Modern Languages and Linguistics department are what I teach at FSU. I teach two courses ARA 1121 and ARA 2220. This is my second semester teaching at this department. Some classes I teach are: ARA 1121 Elementary Arabic II – this class introduces extended vocabulary and grammar, and basic conversation is emphasized. Students start conversing in spoken Arabic as well as reading and writing in Modern Standard Arabic. This course also develops the students’ knowledge of Arab culture. ARA 2220 Intermediate Arabic solidifies knowledge of basic grammar and expands the students’ vocabulary. It emphasizes reading and writing in formal Arabic, as well as listening and speaking in colloquial Arabic. Students participate in cultural activities, write compositions, and give oral presentations in class. It may not be taken concurrently with ARA 1120 and/or 1121.
I have taught before at FSU’s College of Education. I taught EDF 1005-004, Introduction to Education.”
Why did you choose to teach in the USA? Why did you choose FSU over other schools?
“I chose FSU over other schools because it has a great reputation. I like my major and what they offer. (the classes? What specifically about the major?), The College of Education offers a foreign and second language education major for Ph.D. students. Finally, I like how people in Florida are so friendly and I feel like I am home.”
What assumptions or expectations did you have before you came to the USA?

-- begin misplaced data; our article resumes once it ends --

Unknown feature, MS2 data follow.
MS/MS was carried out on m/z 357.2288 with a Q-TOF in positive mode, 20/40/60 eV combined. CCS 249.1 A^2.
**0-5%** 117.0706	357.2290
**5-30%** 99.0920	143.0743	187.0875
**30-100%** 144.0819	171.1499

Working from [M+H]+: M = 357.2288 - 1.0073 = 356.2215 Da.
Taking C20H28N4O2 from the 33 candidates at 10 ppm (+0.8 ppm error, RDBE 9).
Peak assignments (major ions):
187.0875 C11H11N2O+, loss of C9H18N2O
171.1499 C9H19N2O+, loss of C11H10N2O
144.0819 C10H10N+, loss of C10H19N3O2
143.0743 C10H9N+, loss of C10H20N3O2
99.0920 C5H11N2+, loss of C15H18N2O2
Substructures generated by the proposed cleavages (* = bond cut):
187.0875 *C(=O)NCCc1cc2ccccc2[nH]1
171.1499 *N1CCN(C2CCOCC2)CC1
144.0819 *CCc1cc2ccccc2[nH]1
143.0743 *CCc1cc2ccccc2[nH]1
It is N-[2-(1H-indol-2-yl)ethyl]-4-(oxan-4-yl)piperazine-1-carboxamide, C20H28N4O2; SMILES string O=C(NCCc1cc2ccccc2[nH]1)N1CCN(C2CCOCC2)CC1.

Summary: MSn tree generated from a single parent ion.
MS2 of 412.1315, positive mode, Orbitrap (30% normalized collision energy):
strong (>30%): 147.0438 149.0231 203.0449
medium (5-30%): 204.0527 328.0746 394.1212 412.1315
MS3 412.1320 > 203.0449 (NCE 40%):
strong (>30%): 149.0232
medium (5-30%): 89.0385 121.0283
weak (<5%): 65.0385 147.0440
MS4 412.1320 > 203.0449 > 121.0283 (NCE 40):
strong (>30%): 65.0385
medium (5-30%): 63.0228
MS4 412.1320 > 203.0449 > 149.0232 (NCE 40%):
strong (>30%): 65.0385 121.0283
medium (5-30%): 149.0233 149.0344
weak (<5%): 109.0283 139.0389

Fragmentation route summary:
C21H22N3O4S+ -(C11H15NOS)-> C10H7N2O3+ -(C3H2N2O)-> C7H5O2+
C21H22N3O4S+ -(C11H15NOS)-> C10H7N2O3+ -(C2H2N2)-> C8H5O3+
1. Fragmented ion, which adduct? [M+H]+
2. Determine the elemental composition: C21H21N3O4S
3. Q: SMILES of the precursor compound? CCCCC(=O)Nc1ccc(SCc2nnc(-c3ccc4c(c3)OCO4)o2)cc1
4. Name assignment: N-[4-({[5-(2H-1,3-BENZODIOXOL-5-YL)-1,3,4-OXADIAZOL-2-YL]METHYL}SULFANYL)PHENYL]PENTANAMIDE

“As I am from a different country, I was thinking about the differences in educational systems between here and there, and how I could adjust to it. But, when I came here I faced other challenges that are not in my country, like health insurance, car insurance, taxes and so on. Now, I can say after a year in the USA, everything is okay and I can deal with it without a need to ask somebody.”
What has been the most difficult since you arrived?
“I think I had some difficulties when I arrived in the USA. In my country, we speak British English with some American words that British people do not use. So, basically, I had trouble with communicating and making myself clear so Americans could understand what I was saying.”
What has been the best experience about teaching and studying in the USA?
“Overall, I believe that to make learning better, teachers have to motivate their students by planning and modeling activities that encourage their students to understand and think critically about the subject, and to assist them to achieve their goals. My own dissertation research examines the role of directed motivational currents in second language learning among Arab heritage and Arab ESL learners, teaching and studying in the USA. Motivation has a vital role in learning a language, since the longer language learners maintain their motivation the higher proficiency levels they can reach. In a classroom setting, language teachers can apply DMC components such as goals/visions and time, and help their students reach class-level, project-level, and course-level goals. This approach not only helps students increase their L2 practice (second language practice), but gives them a salient and facilitative structure, a clear perspective on learning, and positive emotional loading.”
On International Women’s Day, I had the pleasure of joining Wasan in her classroom to see her in action. Not only was it a great joy to see my former classmate teach her own class, but it was heartwarming to share in her achievements on such a special day. Stay tuned to find out more about Wasan’s classes at FSU and what she will be doing post-graduation.